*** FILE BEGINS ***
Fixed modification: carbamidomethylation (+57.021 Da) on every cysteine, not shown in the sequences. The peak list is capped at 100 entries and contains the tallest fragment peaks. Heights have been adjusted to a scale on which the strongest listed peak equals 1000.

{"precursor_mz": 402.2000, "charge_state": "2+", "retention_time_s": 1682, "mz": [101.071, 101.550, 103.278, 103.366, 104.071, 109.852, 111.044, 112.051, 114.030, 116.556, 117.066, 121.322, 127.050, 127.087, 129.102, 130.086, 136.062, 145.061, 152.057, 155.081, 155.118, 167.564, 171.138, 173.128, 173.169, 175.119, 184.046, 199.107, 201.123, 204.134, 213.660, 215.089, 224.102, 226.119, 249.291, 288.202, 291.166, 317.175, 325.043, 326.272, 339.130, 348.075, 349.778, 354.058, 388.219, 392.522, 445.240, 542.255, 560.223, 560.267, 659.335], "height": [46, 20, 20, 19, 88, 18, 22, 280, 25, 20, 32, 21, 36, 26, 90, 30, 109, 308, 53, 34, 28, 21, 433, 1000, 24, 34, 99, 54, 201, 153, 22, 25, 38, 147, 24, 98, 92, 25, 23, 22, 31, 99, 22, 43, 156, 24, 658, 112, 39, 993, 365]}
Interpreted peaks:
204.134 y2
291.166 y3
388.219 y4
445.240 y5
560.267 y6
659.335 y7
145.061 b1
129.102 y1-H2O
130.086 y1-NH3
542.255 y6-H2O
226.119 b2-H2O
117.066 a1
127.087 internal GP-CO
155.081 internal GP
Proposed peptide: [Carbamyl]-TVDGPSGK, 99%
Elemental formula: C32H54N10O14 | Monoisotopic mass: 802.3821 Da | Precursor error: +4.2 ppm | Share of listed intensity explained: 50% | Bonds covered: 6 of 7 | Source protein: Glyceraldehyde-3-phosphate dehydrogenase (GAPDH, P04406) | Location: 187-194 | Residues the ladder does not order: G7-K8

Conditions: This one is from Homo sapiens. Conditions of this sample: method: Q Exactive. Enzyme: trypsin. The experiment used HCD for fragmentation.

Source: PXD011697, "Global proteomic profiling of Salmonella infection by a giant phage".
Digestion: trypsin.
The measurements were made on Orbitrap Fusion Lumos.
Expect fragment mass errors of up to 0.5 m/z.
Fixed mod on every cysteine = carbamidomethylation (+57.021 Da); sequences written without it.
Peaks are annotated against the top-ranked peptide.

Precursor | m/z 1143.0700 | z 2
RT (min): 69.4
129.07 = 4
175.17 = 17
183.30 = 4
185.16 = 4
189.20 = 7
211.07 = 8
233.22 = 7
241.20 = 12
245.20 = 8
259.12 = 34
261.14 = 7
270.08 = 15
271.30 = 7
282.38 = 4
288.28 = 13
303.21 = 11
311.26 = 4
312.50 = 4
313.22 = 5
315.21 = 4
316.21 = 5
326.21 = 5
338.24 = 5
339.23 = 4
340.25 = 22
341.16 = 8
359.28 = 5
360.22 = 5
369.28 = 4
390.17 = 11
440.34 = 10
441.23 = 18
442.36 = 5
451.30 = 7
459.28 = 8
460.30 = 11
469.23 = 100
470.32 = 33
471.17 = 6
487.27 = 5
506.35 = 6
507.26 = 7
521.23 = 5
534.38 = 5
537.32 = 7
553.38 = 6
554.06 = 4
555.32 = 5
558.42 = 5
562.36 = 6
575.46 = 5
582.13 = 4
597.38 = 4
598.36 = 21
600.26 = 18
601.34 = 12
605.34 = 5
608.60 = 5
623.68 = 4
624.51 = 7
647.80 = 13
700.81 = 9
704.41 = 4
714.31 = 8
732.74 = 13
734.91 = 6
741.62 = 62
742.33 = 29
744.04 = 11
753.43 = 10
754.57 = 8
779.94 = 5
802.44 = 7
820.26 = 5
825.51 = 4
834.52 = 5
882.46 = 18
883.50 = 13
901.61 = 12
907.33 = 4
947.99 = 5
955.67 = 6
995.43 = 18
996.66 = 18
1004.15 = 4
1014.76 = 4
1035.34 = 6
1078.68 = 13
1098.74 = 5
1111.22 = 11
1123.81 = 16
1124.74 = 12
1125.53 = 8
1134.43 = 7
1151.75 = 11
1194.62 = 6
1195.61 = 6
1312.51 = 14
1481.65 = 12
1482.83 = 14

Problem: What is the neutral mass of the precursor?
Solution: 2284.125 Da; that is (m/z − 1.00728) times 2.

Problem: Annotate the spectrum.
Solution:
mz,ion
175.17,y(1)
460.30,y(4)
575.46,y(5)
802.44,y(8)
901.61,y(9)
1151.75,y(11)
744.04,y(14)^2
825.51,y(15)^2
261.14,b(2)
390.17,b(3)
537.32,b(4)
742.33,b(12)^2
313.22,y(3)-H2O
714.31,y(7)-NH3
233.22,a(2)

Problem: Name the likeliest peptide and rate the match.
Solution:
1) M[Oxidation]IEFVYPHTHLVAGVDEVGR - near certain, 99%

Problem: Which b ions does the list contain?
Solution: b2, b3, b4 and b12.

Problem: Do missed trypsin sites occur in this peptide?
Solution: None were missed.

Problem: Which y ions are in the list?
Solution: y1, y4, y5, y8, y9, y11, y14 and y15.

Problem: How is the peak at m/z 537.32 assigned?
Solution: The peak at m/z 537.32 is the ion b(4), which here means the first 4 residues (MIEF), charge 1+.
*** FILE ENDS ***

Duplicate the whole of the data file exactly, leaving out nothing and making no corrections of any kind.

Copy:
Fixed modification: carbamidomethylation (+57.021 Da) on every cysteine, not shown in the sequences. The peak list is capped at 100 entries and contains the tallest fragment peaks. Heights have been adjusted to a scale on which the strongest listed peak equals 1000.

{"precursor_mz": 402.2000, "charge_state": "2+", "retention_time_s": 1682, "mz": [101.071, 101.550, 103.278, 103.366, 104.071, 109.852, 111.044, 112.051, 114.030, 116.556, 117.066, 121.322, 127.050, 127.087, 129.102, 130.086, 136.062, 145.061, 152.057, 155.081, 155.118, 167.564, 171.138, 173.128, 173.169, 175.119, 184.046, 199.107, 201.123, 204.134, 213.660, 215.089, 224.102, 226.119, 249.291, 288.202, 291.166, 317.175, 325.043, 326.272, 339.130, 348.075, 349.778, 354.058, 388.219, 392.522, 445.240, 542.255, 560.223, 560.267, 659.335], "height": [46, 20, 20, 19, 88, 18, 22, 280, 25, 20, 32, 21, 36, 26, 90, 30, 109, 308, 53, 34, 28, 21, 433, 1000, 24, 34, 99, 54, 201, 153, 22, 25, 38, 147, 24, 98, 92, 25, 23, 22, 31, 99, 22, 43, 156, 24, 658, 112, 39, 993, 365]}
Interpreted peaks:
204.134 y2
291.166 y3
388.219 y4
445.240 y5
560.267 y6
659.335 y7
145.061 b1
129.102 y1-H2O
130.086 y1-NH3
542.255 y6-H2O
226.119 b2-H2O
117.066 a1
127.087 internal GP-CO
155.081 internal GP
Proposed peptide: [Carbamyl]-TVDGPSGK, 99%
Elemental formula: C32H54N10O14 | Monoisotopic mass: 802.3821 Da | Precursor error: +4.2 ppm | Share of listed intensity explained: 50% | Bonds covered: 6 of 7 | Source protein: Glyceraldehyde-3-phosphate dehydrogenase (GAPDH, P04406) | Location: 187-194 | Residues the ladder does not order: G7-K8

Conditions: This one is from Homo sapiens. Conditions of this sample: method: Q Exactive. Enzyme: trypsin. The experiment used HCD for fragmentation.

Source: PXD011697, "Global proteomic profiling of Salmonella infection by a giant phage".
Digestion: trypsin.
The measurements were made on Orbitrap Fusion Lumos.
Expect fragment mass errors of up to 0.5 m/z.
Fixed mod on every cysteine = carbamidomethylation (+57.021 Da); sequences written without it.
Peaks are annotated against the top-ranked peptide.

Precursor | m/z 1143.0700 | z 2
RT (min): 69.4
129.07 = 4
175.17 = 17
183.30 = 4
185.16 = 4
189.20 = 7
211.07 = 8
233.22 = 7
241.20 = 12
245.20 = 8
259.12 = 34
261.14 = 7
270.08 = 15
271.30 = 7
282.38 = 4
288.28 = 13
303.21 = 11
311.26 = 4
312.50 = 4
313.22 = 5
315.21 = 4
316.21 = 5
326.21 = 5
338.24 = 5
339.23 = 4
340.25 = 22
341.16 = 8
359.28 = 5
360.22 = 5
369.28 = 4
390.17 = 11
440.34 = 10
441.23 = 18
442.36 = 5
451.30 = 7
459.28 = 8
460.30 = 11
469.23 = 100
470.32 = 33
471.17 = 6
487.27 = 5
506.35 = 6
507.26 = 7
521.23 = 5
534.38 = 5
537.32 = 7
553.38 = 6
554.06 = 4
555.32 = 5
558.42 = 5
562.36 = 6
575.46 = 5
582.13 = 4
597.38 = 4
598.36 = 21
600.26 = 18
601.34 = 12
605.34 = 5
608.60 = 5
623.68 = 4
624.51 = 7
647.80 = 13
700.81 = 9
704.41 = 4
714.31 = 8
732.74 = 13
734.91 = 6
741.62 = 62
742.33 = 29
744.04 = 11
753.43 = 10
754.57 = 8
779.94 = 5
802.44 = 7
820.26 = 5
825.51 = 4
834.52 = 5
882.46 = 18
883.50 = 13
901.61 = 12
907.33 = 4
947.99 = 5
955.67 = 6
995.43 = 18
996.66 = 18
1004.15 = 4
1014.76 = 4
1035.34 = 6
1078.68 = 13
1098.74 = 5
1111.22 = 11
1123.81 = 16
1124.74 = 12
1125.53 = 8
1134.43 = 7
1151.75 = 11
1194.62 = 6
1195.61 = 6
1312.51 = 14
1481.65 = 12
1482.83 = 14

Problem: What is the neutral mass of the precursor?
Solution: 2284.125 Da; that is (m/z − 1.00728) times 2.

Problem: Annotate the spectrum.
Solution:
mz,ion
175.17,y(1)
460.30,y(4)
575.46,y(5)
802.44,y(8)
901.61,y(9)
1151.75,y(11)
744.04,y(14)^2
825.51,y(15)^2
261.14,b(2)
390.17,b(3)
537.32,b(4)
742.33,b(12)^2
313.22,y(3)-H2O
714.31,y(7)-NH3
233.22,a(2)

Problem: Name the likeliest peptide and rate the match.
Solution:
1) M[Oxidation]IEFVYPHTHLVAGVDEVGR - near certain, 99%

Problem: Which b ions does the list contain?
Solution: b2, b3, b4 and b12.

Problem: Do missed trypsin sites occur in this peptide?
Solution: None were missed.

Problem: Which y ions are in the list?
Solution: y1, y4, y5, y8, y9, y11, y14 and y15.

Problem: How is the peak at m/z 537.32 assigned?
Solution: The peak at m/z 537.32 is the ion b(4), which here means the first 4 residues (MIEF), charge 1+.